Sunday, December 16, 2012

'Tis the Season for Museums

'Tis the season to visit Museums. Many major museums plan terrific blockbuster shows around the holidays when traffic is high. We wish we were visiting the Metropolitan right now.  The Met has three exhibitions that would be worthy of a trip to New York to see. The exhibitions are old school painting, photography, and sculpture at their height.

Matisse: In Search of True Painting: 
If we've learned anything, it's that you have to see a Matisse in person.  The rich color Matisse used was purposeful, and difficult to capture in photography.  
 This exhibition has 49 drawings and paintings. Some are familiar, and others are new. 

Seated Nude, 1909
Oil on canvas; 45 9/16 x 35 1/16 in.

Drawing for "Le Luxe," 1907
Charcoal, squared for transfer, on paper mounted to canvas; 

Interior with Goldfish, 1914
Oil on canvas;

Faking It: Manipulated Photography Before Photoshop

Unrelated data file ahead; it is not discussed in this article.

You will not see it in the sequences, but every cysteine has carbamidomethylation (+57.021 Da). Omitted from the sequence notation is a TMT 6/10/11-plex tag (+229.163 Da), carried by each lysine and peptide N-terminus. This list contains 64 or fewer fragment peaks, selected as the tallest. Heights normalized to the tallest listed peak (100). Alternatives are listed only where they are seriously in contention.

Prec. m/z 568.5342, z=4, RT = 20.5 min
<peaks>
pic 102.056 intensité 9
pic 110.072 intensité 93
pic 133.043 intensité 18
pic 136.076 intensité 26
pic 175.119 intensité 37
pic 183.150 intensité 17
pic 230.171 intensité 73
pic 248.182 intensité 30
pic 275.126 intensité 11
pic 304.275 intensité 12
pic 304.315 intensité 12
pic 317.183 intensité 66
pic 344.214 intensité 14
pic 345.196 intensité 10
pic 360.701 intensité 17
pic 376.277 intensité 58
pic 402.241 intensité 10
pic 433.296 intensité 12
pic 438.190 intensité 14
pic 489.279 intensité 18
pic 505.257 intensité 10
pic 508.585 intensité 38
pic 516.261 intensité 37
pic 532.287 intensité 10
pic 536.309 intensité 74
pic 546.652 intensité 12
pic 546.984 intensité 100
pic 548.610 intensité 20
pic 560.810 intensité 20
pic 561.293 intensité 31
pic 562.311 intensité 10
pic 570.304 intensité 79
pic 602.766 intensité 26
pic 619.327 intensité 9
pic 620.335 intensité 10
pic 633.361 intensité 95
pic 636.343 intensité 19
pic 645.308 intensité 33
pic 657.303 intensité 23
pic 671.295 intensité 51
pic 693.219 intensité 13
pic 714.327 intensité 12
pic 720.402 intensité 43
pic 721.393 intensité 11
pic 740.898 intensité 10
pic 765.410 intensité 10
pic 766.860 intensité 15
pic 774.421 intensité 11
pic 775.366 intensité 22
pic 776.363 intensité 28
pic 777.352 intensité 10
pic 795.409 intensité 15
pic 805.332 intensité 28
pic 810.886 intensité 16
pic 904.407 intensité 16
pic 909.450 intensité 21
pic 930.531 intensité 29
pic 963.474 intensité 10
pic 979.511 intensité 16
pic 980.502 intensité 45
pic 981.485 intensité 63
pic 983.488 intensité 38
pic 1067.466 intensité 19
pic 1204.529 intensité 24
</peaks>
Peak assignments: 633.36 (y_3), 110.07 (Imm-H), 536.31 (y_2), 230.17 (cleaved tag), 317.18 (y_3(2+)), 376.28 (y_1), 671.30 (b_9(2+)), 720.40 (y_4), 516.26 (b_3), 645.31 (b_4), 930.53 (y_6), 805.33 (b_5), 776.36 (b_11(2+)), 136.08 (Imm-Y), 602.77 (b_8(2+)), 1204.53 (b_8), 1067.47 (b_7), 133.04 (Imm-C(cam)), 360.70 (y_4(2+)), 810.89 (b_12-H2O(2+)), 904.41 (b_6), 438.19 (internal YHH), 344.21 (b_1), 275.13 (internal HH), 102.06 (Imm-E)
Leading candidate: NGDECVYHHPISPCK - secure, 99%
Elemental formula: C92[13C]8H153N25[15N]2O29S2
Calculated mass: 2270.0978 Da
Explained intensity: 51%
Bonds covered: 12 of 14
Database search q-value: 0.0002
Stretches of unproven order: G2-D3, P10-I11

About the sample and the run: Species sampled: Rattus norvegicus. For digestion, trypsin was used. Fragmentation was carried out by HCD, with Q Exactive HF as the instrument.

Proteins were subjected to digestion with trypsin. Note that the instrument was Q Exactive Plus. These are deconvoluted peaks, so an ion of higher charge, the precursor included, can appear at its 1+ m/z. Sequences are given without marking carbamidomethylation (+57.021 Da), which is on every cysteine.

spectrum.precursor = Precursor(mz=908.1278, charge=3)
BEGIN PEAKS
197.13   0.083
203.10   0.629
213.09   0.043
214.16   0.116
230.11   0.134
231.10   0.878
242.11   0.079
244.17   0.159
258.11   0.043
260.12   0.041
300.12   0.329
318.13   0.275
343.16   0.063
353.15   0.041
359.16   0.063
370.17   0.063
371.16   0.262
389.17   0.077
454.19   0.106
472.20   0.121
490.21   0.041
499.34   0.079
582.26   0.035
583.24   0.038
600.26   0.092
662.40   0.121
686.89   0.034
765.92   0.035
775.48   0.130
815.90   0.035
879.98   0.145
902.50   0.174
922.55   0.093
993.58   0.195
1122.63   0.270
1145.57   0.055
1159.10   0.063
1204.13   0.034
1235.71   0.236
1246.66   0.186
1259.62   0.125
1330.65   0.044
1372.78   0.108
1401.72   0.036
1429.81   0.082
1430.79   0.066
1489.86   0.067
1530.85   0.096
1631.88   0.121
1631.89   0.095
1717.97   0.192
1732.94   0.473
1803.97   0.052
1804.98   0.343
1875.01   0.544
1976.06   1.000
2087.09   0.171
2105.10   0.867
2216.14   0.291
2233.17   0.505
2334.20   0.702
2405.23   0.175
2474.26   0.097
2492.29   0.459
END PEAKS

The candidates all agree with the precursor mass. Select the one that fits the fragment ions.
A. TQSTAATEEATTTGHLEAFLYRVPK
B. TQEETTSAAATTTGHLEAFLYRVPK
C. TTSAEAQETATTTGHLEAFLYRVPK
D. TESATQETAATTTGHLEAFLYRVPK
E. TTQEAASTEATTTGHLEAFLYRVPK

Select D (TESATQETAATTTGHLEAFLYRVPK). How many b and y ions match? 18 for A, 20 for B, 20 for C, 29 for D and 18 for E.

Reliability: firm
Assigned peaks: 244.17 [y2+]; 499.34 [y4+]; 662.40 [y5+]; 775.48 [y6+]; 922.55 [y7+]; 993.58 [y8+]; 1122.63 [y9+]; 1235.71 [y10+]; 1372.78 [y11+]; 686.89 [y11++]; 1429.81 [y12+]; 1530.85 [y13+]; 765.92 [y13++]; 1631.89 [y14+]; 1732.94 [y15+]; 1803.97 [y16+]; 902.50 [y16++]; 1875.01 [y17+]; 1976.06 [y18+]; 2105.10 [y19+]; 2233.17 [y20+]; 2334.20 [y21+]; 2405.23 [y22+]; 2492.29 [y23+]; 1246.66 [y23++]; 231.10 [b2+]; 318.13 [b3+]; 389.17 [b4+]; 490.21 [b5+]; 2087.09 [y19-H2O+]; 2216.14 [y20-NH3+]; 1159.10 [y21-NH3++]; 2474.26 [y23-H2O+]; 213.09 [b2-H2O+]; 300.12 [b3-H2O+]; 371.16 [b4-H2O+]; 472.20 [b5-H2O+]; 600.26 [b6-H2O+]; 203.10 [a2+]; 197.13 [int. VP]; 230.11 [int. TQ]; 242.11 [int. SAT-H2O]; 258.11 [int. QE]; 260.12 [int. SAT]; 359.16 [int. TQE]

Sponsored by Adobe, this exhibition shows photos with influences of collage and Surrealism in over 200 photographs.  It features prints made from altered negatives; seemingly realistic images made by piecing together two or more negatives; hand-colored black-and-white prints; and Surrealistic montages. They date from 1846 to the early 1990s.

John Paul Pennebaker 

Bernini: Sculpting in Clay
Although not considered a major exhibition, some have been impressed by the exhibition which includes terra cotta studies, notes, and drawings of Gian Lorenzo Bernini that were used as studies for his marble work. 
Writer Thomas Micchelli describes his visit to this exhibition here: and says he prefers Bernini's terra cotta work to finished marble work. 
 "Scraped, squeezed and gouged by the artist’s fingers, the clay’s inert mass mutates into rippling manifestations of pure energy. Architectures abound: angels’ wings become ramparts; the robes of a Virgin and Child sweep upward like a Gaudi bell tower."
Gian Lorenzo Bernini, “Angel with the Superscription” (detail) (ca. 1667–1668). Terracotta, 14 1⁄4 x 7 5/8 x 7 1/8 inches.

Gian Lorenzo Bernini and Pietro Bernini, “Head of Saint Jerome” (ca. 1661). Terracotta, 13 13/16 x 11 5/16 x 9 inches. 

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